Modifications Divorce Decrees

North Atlanta Divorce Attorney

No divorce decree or settlement agreement can possibly anticipate everything that might happen to you, your ex-spouse, or your children following a divorce. Sometimes circumstances change, and you are unable to continue complying with a court order regarding alimony, child custody (including visitation), or child support.

If you find yourself in this situation, you need to know your options regarding modifications of court orders. Our Sandy Springs divorce lawyer can help.

Modification of Court Orders

It is not permissible to just ignore or otherwise disregard the order of a court. Support orders will not be modified retroactively. Moreover, even if you modify with your ex-spouse by agreement, if the new agreement is not made into an Order of the Court, neither party must comply.

Additionally, where child support is involved, a parent is not permitted to waive a child’s right to support. Therefore, the receiving parent may be remiss in looking out for the best interests of the children by forgiving a child support obligation, and the support remains owed anyway.

In Georgia, whether you are seeking to modify an order for custody, alimony, or child support, you must show the following. There has been an order of the Court that you now wish to modify. This is the first time you are seeking to modify the order since it was entered OR that it has been at least two years of the last order of modification that was entered for you (this is not necessarily true where modification of custody is involved. The Judge can even modify custody on the Court’s own motion).

  • For custody: There has been a material change in circumstance that affects the best interests of the child(ren), or the custodial parent is moving out of the jurisdiction of the Court or has otherwise become unfit, or a child has reached the age of election and has elected to live with the non-custodial parent;
  • For alimony: There has been a material change in the financial circumstances of either of the parties that occurred since the entry of the last order of modification such that a modification would be warranted;
  • For modification of child support: There has been a material change in either the financial situation and/or the custodial situation such the best interest of the children and the totality of circumstances would warrant a modification.

Judgments may be modified for a temporary term because of a temporary situation, or on a permanent basis.

Modification of Alimony under Georgia’s “Live-in Lover” Law

My ex has a new love. Can I quit paying alimony?

Jerry is gleeful – at least for the moment. Two years ago, he and his long-time spouse, Suzie, divorced. Jerry was ordered to pay Suzie a boodle of alimony, and every month he would say to himself, “I wish Suzie would get a boyfriend so I could quit paying her all this alimony.” Now it finally happened. Jerry read on Suzie’s Facebook page that she is dating, and a friend told him that her new love has spent the night. Hurrah?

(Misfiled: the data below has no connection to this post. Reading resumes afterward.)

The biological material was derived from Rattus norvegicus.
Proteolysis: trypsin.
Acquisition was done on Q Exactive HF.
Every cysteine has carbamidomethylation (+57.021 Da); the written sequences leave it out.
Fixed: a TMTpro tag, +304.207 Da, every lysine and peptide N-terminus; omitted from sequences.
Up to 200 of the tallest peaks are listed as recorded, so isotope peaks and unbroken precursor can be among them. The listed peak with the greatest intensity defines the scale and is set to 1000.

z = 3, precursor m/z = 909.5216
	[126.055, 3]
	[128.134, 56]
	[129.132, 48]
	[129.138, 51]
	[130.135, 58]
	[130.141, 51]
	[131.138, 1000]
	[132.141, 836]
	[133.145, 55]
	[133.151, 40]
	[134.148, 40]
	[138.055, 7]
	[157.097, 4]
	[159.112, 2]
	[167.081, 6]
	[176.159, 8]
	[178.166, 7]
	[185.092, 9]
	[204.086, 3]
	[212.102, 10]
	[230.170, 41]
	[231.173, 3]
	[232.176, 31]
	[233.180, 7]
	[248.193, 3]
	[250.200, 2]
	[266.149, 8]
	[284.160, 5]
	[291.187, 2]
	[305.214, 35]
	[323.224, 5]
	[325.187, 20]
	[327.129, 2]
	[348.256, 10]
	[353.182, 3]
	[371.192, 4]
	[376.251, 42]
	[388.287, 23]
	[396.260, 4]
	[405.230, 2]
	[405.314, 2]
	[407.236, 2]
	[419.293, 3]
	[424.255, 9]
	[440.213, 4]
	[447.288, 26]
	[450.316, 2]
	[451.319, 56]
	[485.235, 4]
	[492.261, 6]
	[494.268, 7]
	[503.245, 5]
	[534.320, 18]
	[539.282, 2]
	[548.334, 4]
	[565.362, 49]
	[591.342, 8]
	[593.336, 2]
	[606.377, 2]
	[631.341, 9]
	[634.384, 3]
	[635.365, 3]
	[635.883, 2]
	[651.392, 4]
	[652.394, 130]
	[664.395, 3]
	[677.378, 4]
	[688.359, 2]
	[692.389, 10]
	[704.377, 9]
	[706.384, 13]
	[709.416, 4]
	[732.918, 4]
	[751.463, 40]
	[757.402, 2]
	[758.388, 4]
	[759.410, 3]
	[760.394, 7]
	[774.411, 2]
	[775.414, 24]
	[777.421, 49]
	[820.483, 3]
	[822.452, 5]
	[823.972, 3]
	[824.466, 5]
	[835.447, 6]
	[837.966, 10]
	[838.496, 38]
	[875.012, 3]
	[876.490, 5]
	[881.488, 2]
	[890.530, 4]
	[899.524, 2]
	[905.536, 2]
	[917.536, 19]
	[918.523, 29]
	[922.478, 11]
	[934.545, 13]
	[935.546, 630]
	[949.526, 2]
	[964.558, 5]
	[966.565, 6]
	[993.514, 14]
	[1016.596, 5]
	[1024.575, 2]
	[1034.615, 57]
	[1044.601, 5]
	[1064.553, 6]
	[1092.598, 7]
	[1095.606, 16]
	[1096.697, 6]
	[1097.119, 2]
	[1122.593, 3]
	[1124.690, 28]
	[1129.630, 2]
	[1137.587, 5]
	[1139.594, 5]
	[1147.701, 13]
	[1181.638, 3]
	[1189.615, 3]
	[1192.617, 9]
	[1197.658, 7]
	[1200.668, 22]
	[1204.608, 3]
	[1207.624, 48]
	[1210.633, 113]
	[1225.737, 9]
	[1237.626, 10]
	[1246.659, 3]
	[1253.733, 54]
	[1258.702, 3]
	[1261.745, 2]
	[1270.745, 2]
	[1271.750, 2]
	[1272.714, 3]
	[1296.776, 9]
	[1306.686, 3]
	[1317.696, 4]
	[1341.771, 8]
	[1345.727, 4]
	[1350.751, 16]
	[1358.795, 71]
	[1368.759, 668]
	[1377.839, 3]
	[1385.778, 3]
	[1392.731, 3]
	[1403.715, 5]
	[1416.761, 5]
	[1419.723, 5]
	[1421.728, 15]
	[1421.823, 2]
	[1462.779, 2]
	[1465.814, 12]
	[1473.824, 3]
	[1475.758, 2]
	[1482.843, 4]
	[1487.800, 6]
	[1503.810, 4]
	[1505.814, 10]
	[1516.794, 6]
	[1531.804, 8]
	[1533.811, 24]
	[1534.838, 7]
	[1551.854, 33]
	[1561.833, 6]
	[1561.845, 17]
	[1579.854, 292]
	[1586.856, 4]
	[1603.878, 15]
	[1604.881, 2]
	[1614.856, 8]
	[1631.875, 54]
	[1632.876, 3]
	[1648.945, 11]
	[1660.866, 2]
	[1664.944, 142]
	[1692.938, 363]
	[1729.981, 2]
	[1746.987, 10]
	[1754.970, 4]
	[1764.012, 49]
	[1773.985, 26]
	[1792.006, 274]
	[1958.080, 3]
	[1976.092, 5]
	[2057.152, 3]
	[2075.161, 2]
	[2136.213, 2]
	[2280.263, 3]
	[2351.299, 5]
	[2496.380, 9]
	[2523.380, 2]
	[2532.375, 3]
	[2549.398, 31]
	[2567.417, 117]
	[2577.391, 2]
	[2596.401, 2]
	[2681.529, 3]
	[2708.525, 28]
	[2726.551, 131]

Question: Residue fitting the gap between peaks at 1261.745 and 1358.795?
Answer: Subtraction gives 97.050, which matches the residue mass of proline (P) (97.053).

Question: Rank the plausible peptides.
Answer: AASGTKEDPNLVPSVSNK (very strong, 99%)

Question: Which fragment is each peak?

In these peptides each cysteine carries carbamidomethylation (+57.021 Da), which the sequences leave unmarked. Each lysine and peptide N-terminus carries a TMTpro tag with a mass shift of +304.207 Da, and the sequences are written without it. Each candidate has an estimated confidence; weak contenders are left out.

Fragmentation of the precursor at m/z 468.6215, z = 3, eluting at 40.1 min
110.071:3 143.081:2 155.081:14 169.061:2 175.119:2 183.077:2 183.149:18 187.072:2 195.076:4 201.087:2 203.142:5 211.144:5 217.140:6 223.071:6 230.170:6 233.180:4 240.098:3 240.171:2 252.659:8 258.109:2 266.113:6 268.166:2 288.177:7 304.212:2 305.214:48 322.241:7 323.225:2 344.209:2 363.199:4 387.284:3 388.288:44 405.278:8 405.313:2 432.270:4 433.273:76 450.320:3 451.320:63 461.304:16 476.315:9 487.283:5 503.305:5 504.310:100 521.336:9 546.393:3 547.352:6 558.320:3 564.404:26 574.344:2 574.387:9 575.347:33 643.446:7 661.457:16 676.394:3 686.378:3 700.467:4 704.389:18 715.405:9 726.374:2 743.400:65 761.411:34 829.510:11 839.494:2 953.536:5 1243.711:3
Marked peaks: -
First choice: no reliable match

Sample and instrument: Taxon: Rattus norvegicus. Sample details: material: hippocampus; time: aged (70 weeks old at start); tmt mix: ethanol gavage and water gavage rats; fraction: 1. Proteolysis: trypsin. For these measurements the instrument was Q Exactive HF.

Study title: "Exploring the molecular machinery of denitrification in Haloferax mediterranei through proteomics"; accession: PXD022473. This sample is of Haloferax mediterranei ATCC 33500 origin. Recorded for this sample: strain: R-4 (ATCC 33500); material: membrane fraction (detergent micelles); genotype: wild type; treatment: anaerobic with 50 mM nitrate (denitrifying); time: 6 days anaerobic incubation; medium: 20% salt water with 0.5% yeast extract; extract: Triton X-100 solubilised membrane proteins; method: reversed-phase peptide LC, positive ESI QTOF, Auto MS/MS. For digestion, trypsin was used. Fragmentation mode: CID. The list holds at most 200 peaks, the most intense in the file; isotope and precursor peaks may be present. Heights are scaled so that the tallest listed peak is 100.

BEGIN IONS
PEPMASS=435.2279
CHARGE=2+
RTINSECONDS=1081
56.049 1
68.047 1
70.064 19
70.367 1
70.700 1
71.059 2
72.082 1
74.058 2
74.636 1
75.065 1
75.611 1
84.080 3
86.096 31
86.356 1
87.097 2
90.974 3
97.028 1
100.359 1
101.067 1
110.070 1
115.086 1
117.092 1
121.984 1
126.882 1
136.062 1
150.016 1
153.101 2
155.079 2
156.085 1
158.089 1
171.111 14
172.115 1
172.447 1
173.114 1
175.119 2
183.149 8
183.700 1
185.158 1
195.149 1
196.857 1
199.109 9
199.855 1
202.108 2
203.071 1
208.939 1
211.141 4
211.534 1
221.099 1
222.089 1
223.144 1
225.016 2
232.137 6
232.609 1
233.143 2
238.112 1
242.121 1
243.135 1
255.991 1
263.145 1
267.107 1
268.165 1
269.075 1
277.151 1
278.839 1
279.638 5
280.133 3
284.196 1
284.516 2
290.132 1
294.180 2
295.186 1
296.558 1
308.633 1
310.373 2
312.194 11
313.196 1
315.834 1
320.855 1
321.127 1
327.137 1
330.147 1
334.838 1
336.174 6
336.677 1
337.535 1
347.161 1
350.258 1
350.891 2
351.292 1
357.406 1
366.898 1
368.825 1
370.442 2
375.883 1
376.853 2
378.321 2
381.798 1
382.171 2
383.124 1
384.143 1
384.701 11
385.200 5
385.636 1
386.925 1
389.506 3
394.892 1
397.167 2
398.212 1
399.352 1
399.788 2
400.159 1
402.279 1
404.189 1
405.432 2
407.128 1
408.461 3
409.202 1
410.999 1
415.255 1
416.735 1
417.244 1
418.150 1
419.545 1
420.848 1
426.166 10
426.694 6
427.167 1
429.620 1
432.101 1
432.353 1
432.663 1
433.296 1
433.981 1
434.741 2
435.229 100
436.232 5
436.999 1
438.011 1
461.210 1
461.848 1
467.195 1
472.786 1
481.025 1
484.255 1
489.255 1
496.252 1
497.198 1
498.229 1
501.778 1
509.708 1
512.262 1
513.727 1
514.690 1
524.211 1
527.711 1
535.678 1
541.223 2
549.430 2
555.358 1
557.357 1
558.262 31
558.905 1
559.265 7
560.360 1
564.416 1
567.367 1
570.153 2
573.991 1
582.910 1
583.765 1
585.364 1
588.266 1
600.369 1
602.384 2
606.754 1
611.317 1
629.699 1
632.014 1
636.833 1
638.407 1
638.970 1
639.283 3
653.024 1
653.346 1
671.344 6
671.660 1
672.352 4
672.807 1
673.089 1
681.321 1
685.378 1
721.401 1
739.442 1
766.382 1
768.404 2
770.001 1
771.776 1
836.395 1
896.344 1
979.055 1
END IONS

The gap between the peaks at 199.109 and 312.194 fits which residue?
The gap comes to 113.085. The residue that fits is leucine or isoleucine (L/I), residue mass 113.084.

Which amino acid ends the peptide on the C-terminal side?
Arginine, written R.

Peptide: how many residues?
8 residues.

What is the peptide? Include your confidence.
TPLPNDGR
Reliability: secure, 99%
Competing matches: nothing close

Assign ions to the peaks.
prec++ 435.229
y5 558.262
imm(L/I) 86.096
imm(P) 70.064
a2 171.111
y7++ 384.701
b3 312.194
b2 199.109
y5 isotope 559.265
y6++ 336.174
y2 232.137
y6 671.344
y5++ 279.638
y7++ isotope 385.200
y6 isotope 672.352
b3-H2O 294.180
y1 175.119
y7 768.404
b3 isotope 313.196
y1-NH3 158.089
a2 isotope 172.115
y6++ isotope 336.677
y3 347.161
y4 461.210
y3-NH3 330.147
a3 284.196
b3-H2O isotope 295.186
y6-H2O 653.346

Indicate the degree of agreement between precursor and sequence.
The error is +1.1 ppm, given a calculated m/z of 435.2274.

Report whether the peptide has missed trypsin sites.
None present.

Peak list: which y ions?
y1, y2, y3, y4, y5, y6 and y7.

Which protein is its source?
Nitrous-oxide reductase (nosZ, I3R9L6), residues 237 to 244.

Well, it’s not necessarily that simple. Let’s look at what Georgia’s “live-in lover” statute, O.C.G.A. § 19-6-19 (b), has to says:

“Subsequent to a final judgment of divorce awarding periodic payment of alimony for the support of a spouse, the voluntary cohabitation of such former spouse with a third party in a meretricious relationship shall also be grounds to modify provisions made for periodic payments of permanent alimony for the support of the former spouse. As used in this subsection, the word “cohabitation” means dwelling together continuously and openly in a meretricious relationship with another person, regardless of the sex of the other person.”

The statute also provides that if you file a “live-in lover” complaint and you fail to prove your case, you have to pay reasonable attorney’s fees of the other side as well as your own attorney’s fees.

Therefore, this is not a case that one should bring without a genuine, reasonable belief that there is sufficient evidence to win.

Let’s get back to the statute. In Georgia, Jerry would only have grounds to modify (not necessarily terminate) the alimony he pays if he can prove by a preponderance of the evidence:

  • Voluntary cohabitation (defined as continuously and openly dwelling together akin to marriage – not secretively or periodically)
  • A meretricious relationship (defined as either having sexual intercourse or continuously sharing the expenses of cohabitation)

Both elements must be proven, not just one or another. Even a full admission that there has been occasional sexual intercourse does not give rise to a modification under this statute unless the cohabitation piece is proven.

Additionally, as in other modification cases, Jerry would have to prove this new condition arose after the final judgment in the case was entered.

Let Our North Atlanta Family Lawyer Help You

What is set out above is not intended to be a comprehensive guide in any way. Modification actions are complex. If you think that you would be eligible to modify an order of alimony or child support, the best thing to do is discuss your specific circumstances with us. We can provide clarity.

Contact us at (404) 418-4006 today to schedule a consultation.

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